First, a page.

Editorial Vol 3, No 2

Tracey Bretag

Abstract


Just days after farewelling delegates from all over the world who attended the 3rd Asia-Pacific Conference on Educational Integrity: Creating a Culture of Integrity, held at the University of South Australia, I am delighted to welcome you to Volume 3, Issue 2 of the International Journal for Educational Integrity. I am very pleased that since my entreaties in the last issue of the journal for high quality, original and relevant submissions, there has been a marked increase in the quality of manuscripts submitted for review.

This current issue provides an international and inter-disciplinary view of academic integrity. Contributors represent universities in Australia and the United States, as well as diverse disciplinary perspectives, including human pathophysiology, mathematics, health sciences, accounting, finance and economics. Each of the papers in the current issue examines a particular issue of academic integrity and contributes an original viewpoint.

Michael Kremmer, Mark Brimble and Peta Stevenson-Clarke, from the Griffith Business School at Griffith University, in Brisbane, Australia, report on data from a survey of 1 057 students across four major Queensland universities which investigated factors that may influence student engagement in academic misconduct. They found that a student's age, gender and nationality are useful in explaining the probability of a student cheating. The key finding, however, suggests that the likelihood that a student will engage in any given cheating behaviour is most strongly influenced by the extent to which the student engages in other forms of cheating, supporting the notion of 'once a cheat always a cheat'.

Steve McKillup and Ruth McKillup, from the Faculty of Sciences, Engineering and Health at Central Queensland University, Australia, describe an original strategy for pre-empting plagiarism, called the 'hypothetical condition' essay. For this type of essay, the instructor invents a fictitious but entirely plausible physiological condition or concept which students must evaluate and discuss. The hypothetical condition essay was trialled with a second level undergraduate human pathophysiology class in 2007. No cases of plagiarism were detected and grade distribution was comparable with previous offerings of the course. The hypothetical condition essay also appeared to foster originality and critical thought, and the authors suggest that the concept of this type of assessment could be applied in many fields.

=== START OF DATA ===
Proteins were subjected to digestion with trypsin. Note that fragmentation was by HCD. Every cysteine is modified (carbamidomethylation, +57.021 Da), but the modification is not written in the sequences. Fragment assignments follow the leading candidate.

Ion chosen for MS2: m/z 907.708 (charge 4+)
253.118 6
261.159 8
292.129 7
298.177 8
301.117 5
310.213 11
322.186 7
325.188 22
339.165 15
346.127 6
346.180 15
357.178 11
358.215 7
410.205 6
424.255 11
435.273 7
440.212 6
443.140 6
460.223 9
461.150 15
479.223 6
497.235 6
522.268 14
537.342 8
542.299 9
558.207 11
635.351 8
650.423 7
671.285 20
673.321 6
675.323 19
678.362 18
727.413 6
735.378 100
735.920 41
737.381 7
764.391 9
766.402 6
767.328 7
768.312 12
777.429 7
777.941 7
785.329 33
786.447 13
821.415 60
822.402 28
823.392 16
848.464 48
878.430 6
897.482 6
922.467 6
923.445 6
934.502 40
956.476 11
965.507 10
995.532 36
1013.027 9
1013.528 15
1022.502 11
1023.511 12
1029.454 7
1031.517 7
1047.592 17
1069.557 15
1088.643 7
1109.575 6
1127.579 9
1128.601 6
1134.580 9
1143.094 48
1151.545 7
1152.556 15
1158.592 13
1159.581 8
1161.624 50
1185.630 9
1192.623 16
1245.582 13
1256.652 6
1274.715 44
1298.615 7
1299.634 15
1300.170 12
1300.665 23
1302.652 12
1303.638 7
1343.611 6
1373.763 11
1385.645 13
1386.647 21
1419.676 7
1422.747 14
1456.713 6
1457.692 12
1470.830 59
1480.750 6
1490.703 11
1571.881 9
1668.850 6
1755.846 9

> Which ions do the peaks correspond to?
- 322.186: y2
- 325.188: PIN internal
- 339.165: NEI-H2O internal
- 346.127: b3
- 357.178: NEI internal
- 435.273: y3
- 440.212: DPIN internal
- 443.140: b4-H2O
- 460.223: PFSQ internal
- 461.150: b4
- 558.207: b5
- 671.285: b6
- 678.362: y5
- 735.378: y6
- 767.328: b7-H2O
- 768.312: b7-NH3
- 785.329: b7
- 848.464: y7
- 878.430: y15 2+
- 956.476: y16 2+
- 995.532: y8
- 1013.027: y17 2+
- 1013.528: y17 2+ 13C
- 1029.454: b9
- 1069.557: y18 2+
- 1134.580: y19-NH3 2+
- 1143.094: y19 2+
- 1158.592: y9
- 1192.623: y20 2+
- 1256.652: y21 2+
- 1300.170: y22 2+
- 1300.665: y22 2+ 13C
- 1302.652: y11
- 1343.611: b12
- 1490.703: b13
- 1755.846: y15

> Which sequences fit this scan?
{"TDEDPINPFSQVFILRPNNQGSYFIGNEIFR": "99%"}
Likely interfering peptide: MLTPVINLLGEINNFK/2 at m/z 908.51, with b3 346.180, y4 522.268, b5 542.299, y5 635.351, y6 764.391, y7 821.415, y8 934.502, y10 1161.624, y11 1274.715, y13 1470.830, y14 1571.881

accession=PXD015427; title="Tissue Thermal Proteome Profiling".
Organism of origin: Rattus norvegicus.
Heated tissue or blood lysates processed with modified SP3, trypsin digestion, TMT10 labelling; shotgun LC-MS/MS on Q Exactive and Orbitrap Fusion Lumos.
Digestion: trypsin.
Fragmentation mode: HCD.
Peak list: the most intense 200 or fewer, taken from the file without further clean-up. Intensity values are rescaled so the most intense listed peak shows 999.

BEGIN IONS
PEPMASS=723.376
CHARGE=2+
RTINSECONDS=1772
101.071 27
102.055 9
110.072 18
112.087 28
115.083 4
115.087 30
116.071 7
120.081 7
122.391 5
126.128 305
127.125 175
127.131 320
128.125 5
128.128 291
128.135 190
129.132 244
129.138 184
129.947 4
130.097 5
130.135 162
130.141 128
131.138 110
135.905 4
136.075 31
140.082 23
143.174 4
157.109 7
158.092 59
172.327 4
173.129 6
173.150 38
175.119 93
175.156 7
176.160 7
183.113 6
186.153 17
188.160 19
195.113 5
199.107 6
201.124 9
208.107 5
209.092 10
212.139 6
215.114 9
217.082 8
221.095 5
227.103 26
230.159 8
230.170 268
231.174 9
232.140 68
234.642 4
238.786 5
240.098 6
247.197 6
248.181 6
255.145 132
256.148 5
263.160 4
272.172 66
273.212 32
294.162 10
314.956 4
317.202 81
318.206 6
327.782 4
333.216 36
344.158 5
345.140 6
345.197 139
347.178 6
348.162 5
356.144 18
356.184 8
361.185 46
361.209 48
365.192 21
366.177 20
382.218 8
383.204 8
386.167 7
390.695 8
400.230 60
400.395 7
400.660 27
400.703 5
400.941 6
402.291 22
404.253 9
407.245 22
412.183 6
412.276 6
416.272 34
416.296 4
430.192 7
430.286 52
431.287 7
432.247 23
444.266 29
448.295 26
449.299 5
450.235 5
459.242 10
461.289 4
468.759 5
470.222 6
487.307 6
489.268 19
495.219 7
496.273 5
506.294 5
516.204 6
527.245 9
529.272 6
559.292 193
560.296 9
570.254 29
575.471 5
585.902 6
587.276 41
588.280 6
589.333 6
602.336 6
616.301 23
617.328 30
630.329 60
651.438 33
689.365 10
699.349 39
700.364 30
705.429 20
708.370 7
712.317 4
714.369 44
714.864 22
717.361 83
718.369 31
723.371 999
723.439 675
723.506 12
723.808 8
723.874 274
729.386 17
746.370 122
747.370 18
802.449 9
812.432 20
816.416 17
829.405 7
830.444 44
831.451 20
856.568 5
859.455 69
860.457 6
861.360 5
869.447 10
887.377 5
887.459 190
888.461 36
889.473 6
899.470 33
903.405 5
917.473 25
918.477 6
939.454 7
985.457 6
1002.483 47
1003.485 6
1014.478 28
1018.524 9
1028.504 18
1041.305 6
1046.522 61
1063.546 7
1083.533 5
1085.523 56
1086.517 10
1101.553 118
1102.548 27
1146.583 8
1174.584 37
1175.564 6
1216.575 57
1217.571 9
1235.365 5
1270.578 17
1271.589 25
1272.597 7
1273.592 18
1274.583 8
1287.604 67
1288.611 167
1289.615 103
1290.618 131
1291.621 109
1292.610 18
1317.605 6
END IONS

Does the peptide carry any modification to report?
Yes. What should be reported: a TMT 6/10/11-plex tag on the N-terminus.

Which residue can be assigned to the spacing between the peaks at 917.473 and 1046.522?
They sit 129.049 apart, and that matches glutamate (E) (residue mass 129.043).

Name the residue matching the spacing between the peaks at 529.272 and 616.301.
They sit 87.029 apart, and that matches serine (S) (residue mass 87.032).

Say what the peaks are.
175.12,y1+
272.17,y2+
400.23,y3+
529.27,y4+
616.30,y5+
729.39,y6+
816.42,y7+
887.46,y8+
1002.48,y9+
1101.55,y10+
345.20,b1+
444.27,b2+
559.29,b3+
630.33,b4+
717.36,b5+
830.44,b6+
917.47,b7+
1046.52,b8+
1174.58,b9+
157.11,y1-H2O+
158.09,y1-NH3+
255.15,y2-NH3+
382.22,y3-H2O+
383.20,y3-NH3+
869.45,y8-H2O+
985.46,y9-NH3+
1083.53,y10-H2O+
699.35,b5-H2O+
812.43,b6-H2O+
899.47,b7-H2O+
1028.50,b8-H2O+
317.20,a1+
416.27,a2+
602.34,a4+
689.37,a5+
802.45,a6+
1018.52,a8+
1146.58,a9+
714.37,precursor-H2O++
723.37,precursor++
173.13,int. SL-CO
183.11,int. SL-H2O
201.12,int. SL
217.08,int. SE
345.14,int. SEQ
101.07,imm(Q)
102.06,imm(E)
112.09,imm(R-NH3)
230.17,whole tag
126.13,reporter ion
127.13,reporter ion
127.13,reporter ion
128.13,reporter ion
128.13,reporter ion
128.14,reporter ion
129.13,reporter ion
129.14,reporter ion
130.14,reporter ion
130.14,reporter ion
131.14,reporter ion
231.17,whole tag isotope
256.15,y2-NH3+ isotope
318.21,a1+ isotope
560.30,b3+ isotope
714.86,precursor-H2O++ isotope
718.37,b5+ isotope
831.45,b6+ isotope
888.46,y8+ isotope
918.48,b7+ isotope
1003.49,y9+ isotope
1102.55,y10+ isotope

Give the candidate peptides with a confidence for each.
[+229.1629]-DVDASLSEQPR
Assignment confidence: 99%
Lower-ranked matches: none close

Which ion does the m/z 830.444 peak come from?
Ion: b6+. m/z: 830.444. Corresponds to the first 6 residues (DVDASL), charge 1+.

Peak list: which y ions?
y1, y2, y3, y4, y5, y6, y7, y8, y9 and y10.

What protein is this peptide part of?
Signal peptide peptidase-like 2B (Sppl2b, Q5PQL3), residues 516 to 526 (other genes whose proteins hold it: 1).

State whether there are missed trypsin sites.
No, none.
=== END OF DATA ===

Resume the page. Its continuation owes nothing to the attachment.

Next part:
Ken Randall, Denise Bender and Diane Montgomery, from the University of Oklahoma Schusterman Center, in the United States, used Q method analysis to understand the opinions of students and faculty in health sciences programs regarding what they consider to be key aspects of academic integrity. Thirty-eight students and faculty sorted statements on academic integrity to represent their reactions to the condition of instruction, "What are your thoughts about values in your academic program?". The key finding was that although cheating occurs even in health sciences programs such as occupational and physical therapy, students and faculty appear to share a notable degree of common ground as it relates to their opinions on academic integrity.

The final paper in this issue, by Sven Trenholm from Herkimer County Community College in New York, is based on a survey of all listed Fall 2006 State University of New York (SUNY) Learning Network (SLN) mathematics faculty, and focusses on assessment in math e-learning. The study compared the practice of assessment in proctored math e-learning courses with that of assessment in unproctored math e-learning courses and sought to identify the most popular strategies for assessing math e-learning courses.

It is clear from the diverse papers in this issue, and those presented recently at 3APCEI, that academic/educational integrity is more than an emerging field of inquiry. It is genuinely inter-disciplinary and wide-ranging in the forms of research being undertaken. The streams at the conference and pre-conference workshop provide some indication of this diversity: institutional approaches to educational integrity, policies relating to academic integrity officers, research, teaching and learning, contextual factors, specific student groups, transnational issues, emotional work and ethics in theory and practice.

I encourage all readers of the IJEI, including teachers, researchers, writers and students to continue to explore the multi-various aspects of academic integrity from both a practical and theoretical perspective and to contribute manuscripts for review. In particular, we welcome contributions from scholars working in countries where educational integrity is only just beginning to emerge as an area of inquiry. Please send all submissions directly to me at tracey.bretag@unisa.edu.au

Tracey Bretag,
Editor, International Journal for Educational Integrity
December 2007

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DOI: http://dx.doi.org/10.21913/IJEI.v3i2.161